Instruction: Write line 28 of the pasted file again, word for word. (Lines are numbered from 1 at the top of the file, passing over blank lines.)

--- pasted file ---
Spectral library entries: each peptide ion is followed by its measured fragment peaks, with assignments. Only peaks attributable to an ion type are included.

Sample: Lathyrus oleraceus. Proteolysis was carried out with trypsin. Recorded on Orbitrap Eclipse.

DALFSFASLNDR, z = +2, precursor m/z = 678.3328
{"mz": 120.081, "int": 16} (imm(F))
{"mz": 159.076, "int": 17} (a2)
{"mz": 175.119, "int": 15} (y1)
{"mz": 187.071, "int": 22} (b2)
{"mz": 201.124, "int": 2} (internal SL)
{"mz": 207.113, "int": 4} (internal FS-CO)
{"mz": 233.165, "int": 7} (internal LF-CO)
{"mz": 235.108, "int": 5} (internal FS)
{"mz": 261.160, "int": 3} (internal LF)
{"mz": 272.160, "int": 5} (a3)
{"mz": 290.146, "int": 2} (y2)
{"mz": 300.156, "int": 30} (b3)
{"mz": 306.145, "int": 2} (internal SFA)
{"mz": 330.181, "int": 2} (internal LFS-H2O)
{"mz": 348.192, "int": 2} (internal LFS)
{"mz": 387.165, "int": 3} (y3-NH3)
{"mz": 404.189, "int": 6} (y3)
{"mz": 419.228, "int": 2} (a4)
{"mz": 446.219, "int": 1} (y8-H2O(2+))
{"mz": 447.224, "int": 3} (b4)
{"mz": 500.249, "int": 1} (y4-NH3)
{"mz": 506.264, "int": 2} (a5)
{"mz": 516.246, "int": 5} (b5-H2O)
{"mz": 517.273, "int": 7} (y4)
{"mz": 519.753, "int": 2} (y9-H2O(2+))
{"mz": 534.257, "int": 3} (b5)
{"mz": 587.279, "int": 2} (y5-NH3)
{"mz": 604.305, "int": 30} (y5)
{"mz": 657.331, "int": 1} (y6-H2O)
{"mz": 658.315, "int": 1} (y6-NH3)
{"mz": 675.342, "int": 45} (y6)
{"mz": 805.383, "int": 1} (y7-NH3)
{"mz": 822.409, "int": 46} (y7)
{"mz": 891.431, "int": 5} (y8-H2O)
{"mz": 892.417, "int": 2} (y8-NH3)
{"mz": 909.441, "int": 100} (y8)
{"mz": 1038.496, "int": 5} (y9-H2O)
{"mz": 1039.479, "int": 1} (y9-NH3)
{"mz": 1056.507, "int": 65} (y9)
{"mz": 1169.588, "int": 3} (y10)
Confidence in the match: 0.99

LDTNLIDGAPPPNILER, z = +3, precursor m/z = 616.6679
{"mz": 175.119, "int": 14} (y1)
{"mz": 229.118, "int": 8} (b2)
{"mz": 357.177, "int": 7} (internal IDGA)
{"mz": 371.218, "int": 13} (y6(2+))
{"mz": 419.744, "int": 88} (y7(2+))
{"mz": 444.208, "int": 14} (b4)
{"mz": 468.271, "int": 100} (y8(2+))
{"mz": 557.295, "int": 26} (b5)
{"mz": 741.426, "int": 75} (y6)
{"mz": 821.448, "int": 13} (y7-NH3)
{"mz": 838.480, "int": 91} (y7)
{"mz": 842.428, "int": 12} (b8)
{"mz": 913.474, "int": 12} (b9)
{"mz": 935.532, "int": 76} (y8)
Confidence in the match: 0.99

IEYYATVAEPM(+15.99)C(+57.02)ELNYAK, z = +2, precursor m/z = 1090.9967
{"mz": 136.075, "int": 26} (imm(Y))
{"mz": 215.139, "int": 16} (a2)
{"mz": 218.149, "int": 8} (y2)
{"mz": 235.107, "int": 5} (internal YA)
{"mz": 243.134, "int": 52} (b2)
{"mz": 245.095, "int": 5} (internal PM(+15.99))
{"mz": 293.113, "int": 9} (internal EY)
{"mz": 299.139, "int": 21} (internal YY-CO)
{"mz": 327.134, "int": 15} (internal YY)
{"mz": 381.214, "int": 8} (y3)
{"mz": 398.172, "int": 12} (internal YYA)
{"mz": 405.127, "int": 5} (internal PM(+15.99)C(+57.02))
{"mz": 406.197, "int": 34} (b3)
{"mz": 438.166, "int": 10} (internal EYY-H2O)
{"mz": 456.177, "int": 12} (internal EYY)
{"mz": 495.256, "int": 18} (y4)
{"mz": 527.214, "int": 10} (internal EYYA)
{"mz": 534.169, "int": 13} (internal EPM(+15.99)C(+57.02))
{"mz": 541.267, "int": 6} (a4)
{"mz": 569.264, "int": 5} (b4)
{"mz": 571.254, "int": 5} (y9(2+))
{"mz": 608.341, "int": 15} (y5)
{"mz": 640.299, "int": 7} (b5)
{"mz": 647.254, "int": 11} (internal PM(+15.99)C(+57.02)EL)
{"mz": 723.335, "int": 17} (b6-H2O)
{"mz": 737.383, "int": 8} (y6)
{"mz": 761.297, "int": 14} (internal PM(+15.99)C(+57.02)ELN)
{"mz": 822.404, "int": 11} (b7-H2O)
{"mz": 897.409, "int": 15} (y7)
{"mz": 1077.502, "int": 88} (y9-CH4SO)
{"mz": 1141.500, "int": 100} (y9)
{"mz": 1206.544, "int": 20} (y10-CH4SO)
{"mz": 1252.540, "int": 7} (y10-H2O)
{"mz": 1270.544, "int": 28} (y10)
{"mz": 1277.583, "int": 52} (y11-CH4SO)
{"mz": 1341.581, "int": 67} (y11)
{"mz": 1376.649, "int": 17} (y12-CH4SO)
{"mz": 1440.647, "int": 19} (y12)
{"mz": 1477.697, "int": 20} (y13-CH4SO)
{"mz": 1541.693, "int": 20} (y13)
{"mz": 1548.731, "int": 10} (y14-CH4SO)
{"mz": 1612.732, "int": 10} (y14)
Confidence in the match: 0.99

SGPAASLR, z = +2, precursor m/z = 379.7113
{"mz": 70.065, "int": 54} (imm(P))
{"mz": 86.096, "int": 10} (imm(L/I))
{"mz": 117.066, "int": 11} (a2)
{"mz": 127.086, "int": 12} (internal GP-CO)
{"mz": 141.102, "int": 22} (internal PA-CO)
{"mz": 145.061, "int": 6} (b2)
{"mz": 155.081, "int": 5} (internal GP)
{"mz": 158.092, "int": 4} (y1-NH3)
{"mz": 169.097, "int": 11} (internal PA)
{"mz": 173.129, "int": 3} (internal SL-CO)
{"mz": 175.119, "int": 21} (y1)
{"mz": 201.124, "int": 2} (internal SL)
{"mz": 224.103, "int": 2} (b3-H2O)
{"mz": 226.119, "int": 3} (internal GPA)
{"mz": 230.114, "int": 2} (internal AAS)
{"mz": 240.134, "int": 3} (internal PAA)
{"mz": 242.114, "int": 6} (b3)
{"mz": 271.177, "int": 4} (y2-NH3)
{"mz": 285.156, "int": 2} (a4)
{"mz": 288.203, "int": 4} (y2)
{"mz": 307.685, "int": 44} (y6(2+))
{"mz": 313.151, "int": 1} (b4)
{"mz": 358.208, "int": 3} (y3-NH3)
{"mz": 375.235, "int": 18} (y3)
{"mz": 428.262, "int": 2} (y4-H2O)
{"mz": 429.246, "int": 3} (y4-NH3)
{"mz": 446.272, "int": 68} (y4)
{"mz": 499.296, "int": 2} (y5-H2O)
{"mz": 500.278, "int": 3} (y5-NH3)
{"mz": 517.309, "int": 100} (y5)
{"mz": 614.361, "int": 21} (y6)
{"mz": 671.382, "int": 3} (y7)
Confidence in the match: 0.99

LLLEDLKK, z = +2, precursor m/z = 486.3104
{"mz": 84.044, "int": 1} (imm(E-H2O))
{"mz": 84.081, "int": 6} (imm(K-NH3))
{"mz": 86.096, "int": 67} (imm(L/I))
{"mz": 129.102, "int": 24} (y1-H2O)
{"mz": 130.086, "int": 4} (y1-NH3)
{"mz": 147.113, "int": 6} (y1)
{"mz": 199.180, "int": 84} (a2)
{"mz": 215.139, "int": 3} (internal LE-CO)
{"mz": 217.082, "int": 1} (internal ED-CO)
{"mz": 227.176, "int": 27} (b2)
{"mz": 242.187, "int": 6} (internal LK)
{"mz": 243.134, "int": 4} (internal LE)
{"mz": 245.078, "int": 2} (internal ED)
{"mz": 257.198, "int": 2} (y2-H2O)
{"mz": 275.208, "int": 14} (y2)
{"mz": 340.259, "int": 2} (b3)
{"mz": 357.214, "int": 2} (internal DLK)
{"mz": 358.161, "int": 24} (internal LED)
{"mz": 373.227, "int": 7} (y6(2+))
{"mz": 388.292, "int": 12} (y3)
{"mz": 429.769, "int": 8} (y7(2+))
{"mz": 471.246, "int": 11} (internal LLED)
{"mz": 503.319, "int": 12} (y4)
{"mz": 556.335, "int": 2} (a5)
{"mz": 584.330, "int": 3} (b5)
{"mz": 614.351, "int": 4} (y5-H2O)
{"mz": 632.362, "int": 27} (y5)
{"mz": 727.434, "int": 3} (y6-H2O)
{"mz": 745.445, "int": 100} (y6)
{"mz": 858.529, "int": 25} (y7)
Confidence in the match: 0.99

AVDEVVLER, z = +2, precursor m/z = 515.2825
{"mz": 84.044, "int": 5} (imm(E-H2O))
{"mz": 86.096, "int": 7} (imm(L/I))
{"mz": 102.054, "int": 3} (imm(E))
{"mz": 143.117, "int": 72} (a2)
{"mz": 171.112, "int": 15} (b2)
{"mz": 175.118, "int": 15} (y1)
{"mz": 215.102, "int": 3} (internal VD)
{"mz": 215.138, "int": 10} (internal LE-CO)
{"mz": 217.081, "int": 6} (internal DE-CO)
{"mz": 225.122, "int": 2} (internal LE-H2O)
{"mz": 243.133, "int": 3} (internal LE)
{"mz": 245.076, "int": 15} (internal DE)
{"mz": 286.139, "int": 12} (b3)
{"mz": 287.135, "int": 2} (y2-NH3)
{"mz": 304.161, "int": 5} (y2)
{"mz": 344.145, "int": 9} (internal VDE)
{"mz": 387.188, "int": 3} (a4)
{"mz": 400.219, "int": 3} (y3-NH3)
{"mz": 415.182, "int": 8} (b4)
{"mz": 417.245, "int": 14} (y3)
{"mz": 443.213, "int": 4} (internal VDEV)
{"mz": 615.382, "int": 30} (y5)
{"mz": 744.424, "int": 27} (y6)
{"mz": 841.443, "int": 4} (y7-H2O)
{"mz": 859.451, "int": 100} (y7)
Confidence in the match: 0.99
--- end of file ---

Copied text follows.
{"mz": 519.753, "int": 2} (y9-H2O(2+))